Famously known as the Queens Norfolk Holiday Home, the Sandringham Estate is the jewel of the Norfolk. Maintained by Prince Phillip, the Duke of Edinburgh, His Royal Highness has the kept the House and gardens in exceptional condition striving to conserve both the history of the estate and also the countryside beyond it.
Over the past one hundred years more and more of the estate has been made accessible to the public; with King Edward VII opening the gardens in 1908, King George V opening the museum in 1930 and the house itself being opened in 1977 by Her Majesty The Queen in honour of her Silver Jubilee.
There is plenty to entertain the whole family on a day trip here; with vast grounds, stunning gardens, an exceptional restaurant and even a shop where you can get 'Everything Outdoors'. We strongly advise checking the website before planning a visit as the Estate is closed for part of the year and opening times vary dependant on season.
Built in the 1720's for Britains first Prime Minister, Sir Robert Walpole, the Hall has travelled through many hands since its original construction. Upon Sir Roberts death it was inherited by his son and remained in the family until the late 18th century when it was passed to the 1st Marquess of Cholmondeley. The hall was rented out to a variety of tenants between 1884 and 1916 which unfortunately resulted in the once grand Palladian house falling into dereliction. When the 5th Marquess of Cholmondeley and his wife, Sybil, inherited the house just after the First World War they began restoring the property to its former glory.
On a day out to Houghton there is plenty to see for the whole family. With its award winning Walled Garden, boasting some beautiful 'ornamental gardens' and a host to some of the most prolific modern day sculptures including Jeppe Hein's 'Water Flame'. There is also the 'Soldier Museum' which holds the largest private collection of model soldiers in the world.
Houghton Hall is open to the public daily between 11am and 4pm though we do strongly advise checking the website prior to visiting as they are a popular exhibition location for artists and these exhibits may intrude upon visitor access.
Holkham Hall is one of the best known gems of the North Norfolk coast. Boasting over 6100 hectares of land, the grounds are a village within themselves.
Though the Hall itself is commonly known as the main feature of the estate; there is plenty more to keep you occupied on a visit. This includes Holkham Park, the perfect place for a quiet stroll in the Norfolk countryside. There is also Holkham Beach and Nature Reserve with its panoramic coastline and variety of local, and some not so local, wildlife; including the spectacular sight of hundreds of pink footed geese!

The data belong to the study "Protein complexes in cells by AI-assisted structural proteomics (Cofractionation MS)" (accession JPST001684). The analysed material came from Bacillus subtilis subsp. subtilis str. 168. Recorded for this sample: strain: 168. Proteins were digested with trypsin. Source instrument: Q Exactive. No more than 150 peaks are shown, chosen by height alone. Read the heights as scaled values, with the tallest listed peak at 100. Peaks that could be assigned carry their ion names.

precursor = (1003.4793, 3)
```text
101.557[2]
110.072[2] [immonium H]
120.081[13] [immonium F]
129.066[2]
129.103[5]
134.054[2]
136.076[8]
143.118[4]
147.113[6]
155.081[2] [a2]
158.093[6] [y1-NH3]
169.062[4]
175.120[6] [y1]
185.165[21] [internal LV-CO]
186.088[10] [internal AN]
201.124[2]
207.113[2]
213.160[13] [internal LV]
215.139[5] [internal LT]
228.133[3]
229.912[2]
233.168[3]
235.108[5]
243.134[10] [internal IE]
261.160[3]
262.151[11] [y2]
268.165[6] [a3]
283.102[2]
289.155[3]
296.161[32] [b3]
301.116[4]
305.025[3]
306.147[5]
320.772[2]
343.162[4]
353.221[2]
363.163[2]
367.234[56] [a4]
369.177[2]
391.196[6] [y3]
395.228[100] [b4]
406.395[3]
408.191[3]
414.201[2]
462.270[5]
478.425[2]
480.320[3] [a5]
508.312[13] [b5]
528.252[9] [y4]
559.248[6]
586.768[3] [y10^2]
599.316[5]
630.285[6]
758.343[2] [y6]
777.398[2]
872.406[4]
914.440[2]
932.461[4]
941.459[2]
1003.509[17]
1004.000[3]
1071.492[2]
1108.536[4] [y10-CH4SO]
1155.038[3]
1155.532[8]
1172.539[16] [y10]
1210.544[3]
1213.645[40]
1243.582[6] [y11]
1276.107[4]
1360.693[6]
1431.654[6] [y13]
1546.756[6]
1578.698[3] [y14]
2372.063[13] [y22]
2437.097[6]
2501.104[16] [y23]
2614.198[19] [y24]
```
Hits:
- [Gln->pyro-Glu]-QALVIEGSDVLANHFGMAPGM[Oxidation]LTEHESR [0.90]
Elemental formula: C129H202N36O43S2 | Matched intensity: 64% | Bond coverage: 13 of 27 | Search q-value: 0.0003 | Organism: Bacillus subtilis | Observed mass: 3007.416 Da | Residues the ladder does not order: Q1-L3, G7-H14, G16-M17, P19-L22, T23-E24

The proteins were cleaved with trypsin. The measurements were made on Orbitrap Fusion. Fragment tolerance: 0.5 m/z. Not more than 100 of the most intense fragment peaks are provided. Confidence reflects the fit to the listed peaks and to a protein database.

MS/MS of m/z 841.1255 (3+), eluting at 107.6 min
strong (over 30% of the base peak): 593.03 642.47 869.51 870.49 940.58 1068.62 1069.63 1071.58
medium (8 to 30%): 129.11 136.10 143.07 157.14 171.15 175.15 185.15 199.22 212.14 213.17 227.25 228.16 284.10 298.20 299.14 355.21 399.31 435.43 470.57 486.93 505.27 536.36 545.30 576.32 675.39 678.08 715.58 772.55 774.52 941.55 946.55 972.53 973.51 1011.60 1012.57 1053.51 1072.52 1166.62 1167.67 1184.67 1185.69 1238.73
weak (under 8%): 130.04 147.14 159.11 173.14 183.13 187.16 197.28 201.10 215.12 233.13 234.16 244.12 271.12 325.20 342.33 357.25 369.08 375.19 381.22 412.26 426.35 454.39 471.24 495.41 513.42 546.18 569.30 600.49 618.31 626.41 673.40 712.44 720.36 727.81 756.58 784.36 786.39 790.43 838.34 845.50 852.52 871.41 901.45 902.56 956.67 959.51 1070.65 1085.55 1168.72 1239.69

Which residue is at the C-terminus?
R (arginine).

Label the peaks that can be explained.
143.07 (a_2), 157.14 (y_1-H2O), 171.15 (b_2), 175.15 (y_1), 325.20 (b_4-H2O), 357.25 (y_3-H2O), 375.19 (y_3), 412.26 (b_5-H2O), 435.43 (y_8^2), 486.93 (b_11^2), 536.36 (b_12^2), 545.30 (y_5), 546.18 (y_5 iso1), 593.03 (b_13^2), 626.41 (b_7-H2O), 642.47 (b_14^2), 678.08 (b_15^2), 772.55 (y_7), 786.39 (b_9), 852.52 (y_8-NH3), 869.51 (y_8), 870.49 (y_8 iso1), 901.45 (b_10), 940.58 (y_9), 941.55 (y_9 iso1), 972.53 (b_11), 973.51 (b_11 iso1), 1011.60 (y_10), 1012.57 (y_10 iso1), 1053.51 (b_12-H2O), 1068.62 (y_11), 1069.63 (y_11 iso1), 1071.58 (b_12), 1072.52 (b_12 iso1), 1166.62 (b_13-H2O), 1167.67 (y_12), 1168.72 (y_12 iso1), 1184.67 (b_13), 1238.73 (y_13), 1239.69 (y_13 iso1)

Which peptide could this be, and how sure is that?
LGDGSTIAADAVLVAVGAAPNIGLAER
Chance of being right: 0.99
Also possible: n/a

There are also the famous Walled Gardens to explore; with a plethora of seasonal plants to enjoy! These include pear trees dating back to the original planting back in the late 1800's, a vast selection of figs and even an olive tree.
Open between March and October, we strongly advise checking their website prior to a visit as the Hall is only open on certain days of the week, as are some aspects of the grounds.
Conveniently located right on our doorstep Felbrigg is a must see for anyone visiting the North Norfolk coast for the first time. Built in the 17th century the hall is a beacon of Jacobean architecture. The estate originated with the wealthy Felbrigg family, though none of that particular name lived to see the Hall as we know it today. The estate passed through the Wyndham family until it eventually landed in the hands of John Wyndham, who is widely believed to have been the builder of Felbrigg Hall.
The last owner of the house prior to ending up in the care of the National Trust was Robert Wyndham Ketton-Cremer. His only heir, his brother Richard, was killed in action in the Second World War. You can still find a memorial to Richard in the woods behind the house to this day. Upon Roberts death in 1969 he left the estate to the National Trust. Though perhaps one of the oldest estates in Norfolk it is also one of the most loved and well-kept.
There is plenty to see on a visit to Felbrigg, including; the seasonally wonderful gardens, the beautifully astounding Chinese Bedroom, the Felbriggs private library - boasting over 5000 books, the oldest of which dates back to 1509 and of course the Cabinet Room which is a shining example of the opulence of the previous residents.
The estate is open throughout the year between 12pm and 3pm though we do strongly advise taking a look at their website prior to a visit as these can vary dependant on the season.
Over the years Cromer and the surrounding area have had their fair share of historical moments; everything from Winston Churchill to the West Runton Mammoth! If you want to delve into the bountiful well of Cromers' history we can highly recommend these local attractions:
·Sandringham Palace and Gardens - 1 hour by car
·Holkham Hall and Gardens - 45 minutes by car
·Houghton Hall - 1 hour by car
·Felbrigg Hall - 10 minutes by car